The threshold cycle for 18S RNA (Taqman) or GAPDH RNA (SYBR Green) was determined and subtracted from the threshold cycle of the analysed primerset (correction for different amounts of cDNA). Resulting cycle differences (ΔCt) measured for one cDNA sample were subtracted from cycle difference measured for the cDNA sample defined as standard (WT). The resulting ΔΔCt was used to calculate fold differences relative to expression level of cDNA in one sample compared with untreated (fold difference=2−ΔCt).
NO was determined in sera from infected mice as NO2 following reduction of NO3, using the Griess-reaction described previously 43.
Histology and immunohistochemistry
Organs from M. tuberculosis-infected mice were fixed with 4% w/v Paraformaldehyde for 24 h and embedded in paraffin. Sections (3 μm) were rehydrated by running through xylenes, alcohols of decreasing concentrations and finally water. Sections were stained with H&E. Mycobacteria in lungs were visualized by acid-fast staining (TB Stain Kit K, BD 212522) according to the manufacturer's protocol. For specific antibody staining, fixed and rehydrated tissue sections were subjected to antigen retrieval via immersion in 10 mM citric acid pH 6.0 for 5 min in a pressure cooker followed by slow cooling. Sections were blocked with goat serum in TBS and exposed to anti-PMN monoclonal antibody (MCA771G, Serotec, 1:100 in TBS), followed by the secondary antibody goat anti-rat-AP (3010-04, Southern Biotechnology, Birmingham, Alabama, USA1:100 in TBS) for 1 h at RT. Alkaline phosphatase was visualized by using fuchsin (DAKO Fuchsin+Substrate-Chromogen System, K0625) as substrate. Sections were counterstained with hematoxylin. Stained sections were thoroughly washed with water and mounted in Aquatex (Merck Darmstadt, Germany).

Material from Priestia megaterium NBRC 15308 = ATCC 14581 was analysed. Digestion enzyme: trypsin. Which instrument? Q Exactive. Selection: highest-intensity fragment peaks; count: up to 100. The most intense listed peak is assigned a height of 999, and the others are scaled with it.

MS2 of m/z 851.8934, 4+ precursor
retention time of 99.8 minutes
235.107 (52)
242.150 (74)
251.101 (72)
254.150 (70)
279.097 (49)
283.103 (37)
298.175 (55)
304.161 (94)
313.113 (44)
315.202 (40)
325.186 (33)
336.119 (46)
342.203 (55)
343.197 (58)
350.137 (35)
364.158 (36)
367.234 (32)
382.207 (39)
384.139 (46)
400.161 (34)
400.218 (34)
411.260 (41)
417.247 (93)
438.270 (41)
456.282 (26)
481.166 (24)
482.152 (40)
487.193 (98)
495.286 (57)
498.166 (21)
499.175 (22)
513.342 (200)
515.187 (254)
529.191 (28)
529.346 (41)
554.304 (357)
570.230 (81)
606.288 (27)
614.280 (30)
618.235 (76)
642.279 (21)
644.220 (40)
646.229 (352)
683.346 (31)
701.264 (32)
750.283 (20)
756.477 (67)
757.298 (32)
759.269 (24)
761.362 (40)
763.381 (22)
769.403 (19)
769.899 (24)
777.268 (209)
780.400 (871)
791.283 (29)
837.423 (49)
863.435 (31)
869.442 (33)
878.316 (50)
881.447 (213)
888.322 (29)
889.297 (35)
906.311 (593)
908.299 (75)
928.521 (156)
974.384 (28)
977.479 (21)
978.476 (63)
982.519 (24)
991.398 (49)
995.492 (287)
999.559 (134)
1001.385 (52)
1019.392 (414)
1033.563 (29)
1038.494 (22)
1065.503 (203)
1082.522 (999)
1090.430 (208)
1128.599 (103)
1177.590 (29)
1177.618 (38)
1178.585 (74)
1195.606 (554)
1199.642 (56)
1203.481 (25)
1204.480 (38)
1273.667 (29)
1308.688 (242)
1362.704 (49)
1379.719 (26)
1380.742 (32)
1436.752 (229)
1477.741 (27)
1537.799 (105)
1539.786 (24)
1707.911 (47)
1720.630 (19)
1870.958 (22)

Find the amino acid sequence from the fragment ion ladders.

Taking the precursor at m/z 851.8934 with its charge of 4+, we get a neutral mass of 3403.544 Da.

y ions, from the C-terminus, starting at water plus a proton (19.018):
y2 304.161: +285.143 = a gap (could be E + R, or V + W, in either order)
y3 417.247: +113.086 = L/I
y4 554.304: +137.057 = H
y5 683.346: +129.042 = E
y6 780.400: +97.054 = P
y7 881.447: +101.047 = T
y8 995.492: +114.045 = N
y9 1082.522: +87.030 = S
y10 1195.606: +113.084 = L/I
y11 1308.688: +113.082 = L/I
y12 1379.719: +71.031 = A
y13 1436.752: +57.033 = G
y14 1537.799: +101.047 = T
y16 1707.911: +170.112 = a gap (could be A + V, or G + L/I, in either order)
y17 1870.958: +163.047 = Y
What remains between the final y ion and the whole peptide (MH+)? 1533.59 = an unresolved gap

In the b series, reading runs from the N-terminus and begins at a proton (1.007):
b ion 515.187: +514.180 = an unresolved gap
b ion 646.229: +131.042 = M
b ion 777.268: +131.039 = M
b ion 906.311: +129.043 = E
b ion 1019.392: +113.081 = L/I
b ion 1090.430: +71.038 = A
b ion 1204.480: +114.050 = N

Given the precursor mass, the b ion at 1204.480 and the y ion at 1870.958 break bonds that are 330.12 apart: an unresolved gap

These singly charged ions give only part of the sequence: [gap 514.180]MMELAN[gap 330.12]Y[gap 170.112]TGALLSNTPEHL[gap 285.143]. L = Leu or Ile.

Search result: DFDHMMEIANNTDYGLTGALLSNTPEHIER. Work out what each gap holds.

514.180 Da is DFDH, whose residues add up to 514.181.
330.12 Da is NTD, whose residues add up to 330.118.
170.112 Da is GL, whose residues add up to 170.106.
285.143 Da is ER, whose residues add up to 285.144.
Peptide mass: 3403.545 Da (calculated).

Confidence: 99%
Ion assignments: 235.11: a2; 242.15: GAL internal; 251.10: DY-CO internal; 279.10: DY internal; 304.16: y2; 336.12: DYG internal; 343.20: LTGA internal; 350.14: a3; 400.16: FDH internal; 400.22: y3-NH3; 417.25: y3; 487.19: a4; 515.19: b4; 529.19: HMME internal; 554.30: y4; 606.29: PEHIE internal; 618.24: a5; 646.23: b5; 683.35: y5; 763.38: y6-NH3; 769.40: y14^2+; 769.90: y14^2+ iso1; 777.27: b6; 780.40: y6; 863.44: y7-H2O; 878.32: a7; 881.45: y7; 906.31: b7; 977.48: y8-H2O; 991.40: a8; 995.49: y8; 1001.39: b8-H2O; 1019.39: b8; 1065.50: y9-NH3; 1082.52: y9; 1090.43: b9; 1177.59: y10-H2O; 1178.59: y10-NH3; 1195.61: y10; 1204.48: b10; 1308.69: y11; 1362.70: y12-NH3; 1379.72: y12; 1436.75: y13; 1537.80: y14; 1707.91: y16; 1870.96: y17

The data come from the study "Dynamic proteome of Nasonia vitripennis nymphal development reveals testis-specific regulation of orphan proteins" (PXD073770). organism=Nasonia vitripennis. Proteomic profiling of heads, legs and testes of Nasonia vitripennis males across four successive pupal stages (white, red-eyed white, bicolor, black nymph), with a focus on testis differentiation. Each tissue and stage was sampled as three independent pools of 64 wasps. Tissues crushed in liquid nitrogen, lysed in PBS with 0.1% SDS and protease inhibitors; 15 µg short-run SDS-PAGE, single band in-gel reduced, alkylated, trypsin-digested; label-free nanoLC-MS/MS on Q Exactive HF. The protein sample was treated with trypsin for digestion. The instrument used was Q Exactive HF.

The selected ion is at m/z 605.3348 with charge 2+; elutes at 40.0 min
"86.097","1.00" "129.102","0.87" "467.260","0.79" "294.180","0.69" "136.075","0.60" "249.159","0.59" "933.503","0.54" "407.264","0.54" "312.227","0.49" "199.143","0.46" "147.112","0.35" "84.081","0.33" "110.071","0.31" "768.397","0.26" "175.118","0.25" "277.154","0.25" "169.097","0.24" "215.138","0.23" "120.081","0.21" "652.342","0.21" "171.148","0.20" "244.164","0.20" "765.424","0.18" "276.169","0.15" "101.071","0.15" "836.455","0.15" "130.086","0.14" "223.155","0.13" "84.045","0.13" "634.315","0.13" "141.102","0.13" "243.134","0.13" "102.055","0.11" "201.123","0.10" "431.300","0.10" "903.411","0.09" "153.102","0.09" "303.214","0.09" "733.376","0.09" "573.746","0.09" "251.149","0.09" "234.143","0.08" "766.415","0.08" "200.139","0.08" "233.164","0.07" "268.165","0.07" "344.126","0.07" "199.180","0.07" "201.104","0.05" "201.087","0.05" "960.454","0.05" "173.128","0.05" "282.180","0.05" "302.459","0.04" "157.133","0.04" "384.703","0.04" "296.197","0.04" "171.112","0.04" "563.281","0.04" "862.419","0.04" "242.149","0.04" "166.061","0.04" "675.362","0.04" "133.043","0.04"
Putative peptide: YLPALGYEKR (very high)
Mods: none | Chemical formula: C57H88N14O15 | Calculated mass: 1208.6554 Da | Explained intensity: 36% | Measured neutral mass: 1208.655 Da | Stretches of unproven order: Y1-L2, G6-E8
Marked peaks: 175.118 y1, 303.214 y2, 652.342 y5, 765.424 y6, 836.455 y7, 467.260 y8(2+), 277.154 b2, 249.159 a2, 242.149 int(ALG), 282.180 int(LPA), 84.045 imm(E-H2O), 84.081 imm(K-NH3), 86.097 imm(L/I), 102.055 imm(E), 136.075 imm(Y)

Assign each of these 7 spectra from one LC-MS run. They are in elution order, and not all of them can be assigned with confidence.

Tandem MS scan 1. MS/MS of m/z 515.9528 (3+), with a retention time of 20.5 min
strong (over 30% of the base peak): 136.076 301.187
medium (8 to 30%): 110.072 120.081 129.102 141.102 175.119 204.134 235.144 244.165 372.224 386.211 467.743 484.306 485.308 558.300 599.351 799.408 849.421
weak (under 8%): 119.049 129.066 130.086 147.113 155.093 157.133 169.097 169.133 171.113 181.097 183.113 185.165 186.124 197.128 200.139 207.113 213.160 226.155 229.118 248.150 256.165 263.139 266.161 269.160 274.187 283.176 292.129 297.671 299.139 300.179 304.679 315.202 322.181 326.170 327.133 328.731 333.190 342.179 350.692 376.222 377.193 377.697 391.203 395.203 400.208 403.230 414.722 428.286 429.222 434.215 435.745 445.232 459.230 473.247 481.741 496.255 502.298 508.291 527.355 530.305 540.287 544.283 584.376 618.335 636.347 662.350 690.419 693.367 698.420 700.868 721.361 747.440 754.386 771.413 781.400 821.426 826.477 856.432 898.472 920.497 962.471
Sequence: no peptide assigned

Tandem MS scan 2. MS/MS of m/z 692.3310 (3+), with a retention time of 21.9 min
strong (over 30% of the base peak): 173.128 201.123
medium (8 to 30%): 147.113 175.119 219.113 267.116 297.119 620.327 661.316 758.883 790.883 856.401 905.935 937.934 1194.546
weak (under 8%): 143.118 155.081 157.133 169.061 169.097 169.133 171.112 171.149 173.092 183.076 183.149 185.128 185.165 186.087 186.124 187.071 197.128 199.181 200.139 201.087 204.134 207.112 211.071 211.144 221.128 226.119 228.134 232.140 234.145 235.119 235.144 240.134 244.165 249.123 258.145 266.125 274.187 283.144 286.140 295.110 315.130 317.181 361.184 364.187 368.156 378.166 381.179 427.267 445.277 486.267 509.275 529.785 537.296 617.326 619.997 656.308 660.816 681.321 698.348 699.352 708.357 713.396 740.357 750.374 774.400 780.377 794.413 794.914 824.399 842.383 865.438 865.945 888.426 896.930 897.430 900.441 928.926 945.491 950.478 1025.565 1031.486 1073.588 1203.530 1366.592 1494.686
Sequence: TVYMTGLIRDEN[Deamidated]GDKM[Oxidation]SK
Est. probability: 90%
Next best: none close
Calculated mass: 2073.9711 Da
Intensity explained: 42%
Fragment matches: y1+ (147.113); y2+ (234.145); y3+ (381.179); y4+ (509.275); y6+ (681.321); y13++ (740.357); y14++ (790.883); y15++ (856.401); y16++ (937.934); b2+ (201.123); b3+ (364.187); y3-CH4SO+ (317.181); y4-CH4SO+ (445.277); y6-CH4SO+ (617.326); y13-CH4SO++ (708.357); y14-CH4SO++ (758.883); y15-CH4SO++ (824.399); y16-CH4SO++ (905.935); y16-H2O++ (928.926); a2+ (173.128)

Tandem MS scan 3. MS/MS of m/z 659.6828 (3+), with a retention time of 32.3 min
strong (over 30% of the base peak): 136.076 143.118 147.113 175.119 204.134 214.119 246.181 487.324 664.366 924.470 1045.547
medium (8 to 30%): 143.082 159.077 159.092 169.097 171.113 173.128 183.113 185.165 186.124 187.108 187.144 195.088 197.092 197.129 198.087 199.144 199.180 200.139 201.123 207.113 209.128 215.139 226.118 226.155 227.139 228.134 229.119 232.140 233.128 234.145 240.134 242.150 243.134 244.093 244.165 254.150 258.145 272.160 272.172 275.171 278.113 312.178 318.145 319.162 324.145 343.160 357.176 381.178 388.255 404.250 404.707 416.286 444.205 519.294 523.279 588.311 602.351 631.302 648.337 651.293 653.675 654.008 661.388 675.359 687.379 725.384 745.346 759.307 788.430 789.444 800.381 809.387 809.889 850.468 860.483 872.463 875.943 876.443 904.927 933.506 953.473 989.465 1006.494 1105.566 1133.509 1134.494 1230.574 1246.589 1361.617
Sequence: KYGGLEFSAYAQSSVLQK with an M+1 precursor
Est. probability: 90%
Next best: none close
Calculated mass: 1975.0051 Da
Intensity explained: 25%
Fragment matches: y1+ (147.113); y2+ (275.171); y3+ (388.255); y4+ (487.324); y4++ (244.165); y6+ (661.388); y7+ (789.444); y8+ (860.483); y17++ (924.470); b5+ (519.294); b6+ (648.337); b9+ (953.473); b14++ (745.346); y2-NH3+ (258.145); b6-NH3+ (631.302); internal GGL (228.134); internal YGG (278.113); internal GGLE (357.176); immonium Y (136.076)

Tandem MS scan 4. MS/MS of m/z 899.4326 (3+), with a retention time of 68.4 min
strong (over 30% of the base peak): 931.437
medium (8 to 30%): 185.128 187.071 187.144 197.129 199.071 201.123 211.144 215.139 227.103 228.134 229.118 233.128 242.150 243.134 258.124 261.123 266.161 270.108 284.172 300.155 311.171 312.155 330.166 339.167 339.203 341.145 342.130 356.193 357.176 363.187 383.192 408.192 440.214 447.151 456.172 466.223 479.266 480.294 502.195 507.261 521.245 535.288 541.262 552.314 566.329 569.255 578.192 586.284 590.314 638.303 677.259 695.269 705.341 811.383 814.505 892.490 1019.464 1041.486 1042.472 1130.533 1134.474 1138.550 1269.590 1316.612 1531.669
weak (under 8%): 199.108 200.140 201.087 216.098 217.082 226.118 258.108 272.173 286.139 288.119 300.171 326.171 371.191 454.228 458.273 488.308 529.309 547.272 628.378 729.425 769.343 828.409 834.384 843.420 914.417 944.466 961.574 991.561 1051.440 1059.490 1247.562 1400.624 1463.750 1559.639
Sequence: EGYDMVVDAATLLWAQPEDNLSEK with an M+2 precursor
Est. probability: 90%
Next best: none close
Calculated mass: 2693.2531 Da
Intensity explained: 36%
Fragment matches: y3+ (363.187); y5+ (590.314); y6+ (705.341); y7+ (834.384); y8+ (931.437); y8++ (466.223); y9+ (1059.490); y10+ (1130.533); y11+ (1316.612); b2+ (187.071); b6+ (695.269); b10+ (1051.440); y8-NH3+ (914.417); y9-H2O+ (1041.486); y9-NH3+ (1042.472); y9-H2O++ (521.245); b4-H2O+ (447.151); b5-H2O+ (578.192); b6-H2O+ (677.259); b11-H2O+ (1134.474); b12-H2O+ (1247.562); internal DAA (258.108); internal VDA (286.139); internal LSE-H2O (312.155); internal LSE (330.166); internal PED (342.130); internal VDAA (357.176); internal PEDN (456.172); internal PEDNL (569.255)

Purification of cells from different tissues